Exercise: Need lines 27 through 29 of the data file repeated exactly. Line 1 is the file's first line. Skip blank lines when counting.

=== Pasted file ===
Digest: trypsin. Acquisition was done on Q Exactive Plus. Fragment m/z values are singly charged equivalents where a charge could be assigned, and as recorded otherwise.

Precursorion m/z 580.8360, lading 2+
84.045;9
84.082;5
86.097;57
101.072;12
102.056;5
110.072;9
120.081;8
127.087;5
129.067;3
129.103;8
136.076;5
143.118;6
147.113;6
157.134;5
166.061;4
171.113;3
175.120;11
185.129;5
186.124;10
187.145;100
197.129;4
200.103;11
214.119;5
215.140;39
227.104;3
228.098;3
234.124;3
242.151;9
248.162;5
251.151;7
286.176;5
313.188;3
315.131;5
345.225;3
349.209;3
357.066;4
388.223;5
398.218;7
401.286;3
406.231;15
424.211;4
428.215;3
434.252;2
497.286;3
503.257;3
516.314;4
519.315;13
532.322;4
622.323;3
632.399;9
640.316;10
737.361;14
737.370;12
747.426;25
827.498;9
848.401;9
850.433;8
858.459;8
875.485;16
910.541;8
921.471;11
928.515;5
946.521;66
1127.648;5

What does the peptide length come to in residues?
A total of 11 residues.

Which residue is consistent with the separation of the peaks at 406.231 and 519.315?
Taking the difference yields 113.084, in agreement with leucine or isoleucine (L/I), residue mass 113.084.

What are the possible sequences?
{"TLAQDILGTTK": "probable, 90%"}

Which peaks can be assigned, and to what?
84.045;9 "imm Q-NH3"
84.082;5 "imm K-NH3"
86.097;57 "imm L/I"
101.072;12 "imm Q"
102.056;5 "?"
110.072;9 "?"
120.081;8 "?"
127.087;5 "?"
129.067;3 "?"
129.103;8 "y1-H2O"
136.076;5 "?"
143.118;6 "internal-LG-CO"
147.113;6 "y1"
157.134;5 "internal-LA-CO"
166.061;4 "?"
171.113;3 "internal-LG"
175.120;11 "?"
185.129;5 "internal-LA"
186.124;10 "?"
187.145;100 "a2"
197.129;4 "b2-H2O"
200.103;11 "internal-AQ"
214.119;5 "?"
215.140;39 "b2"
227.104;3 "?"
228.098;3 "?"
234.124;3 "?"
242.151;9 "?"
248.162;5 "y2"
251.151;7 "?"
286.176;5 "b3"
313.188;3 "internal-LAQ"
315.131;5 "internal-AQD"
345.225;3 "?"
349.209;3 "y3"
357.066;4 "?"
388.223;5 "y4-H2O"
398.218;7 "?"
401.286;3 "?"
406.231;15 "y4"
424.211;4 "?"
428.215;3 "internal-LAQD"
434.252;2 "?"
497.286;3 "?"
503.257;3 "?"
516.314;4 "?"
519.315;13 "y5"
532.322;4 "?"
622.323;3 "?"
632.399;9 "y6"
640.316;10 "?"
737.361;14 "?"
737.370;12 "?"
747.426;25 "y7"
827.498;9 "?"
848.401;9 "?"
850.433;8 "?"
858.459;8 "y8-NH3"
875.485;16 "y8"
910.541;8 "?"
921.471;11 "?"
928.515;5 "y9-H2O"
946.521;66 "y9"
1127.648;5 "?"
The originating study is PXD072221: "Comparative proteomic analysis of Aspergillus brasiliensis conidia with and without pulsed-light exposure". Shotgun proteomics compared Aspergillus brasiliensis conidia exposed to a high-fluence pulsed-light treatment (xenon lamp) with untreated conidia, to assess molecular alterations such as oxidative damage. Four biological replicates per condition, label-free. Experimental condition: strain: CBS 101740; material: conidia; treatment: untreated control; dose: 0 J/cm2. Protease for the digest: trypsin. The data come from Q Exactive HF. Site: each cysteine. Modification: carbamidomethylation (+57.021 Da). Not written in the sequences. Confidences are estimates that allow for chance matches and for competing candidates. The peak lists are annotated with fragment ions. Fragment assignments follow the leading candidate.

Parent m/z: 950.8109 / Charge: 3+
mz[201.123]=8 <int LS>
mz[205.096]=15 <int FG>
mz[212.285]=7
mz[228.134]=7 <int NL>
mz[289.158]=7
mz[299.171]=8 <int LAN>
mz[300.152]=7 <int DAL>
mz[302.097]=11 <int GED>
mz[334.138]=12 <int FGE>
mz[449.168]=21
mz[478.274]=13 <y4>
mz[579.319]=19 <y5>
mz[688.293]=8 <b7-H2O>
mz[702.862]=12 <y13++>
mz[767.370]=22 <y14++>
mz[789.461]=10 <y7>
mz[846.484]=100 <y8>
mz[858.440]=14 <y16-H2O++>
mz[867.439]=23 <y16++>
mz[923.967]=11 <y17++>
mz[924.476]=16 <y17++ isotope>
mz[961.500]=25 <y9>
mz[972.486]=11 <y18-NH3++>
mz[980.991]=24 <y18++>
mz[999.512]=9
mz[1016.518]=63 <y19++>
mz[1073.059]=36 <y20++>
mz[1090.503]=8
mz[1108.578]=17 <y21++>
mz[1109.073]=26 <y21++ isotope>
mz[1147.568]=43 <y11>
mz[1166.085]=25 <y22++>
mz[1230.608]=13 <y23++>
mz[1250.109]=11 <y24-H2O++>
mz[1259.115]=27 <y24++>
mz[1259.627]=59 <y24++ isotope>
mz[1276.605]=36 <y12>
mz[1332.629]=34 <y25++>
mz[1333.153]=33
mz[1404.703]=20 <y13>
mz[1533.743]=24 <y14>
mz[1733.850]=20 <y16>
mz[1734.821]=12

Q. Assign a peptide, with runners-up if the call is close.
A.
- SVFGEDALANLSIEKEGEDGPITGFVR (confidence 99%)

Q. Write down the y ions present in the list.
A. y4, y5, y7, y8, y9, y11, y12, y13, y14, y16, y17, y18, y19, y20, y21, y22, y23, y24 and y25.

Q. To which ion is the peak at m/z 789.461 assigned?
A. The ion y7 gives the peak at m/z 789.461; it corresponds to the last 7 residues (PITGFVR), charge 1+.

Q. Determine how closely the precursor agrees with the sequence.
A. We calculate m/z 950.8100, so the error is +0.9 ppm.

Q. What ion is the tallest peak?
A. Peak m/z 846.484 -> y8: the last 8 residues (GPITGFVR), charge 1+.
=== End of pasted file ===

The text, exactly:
227.104;3
228.098;3
234.124;3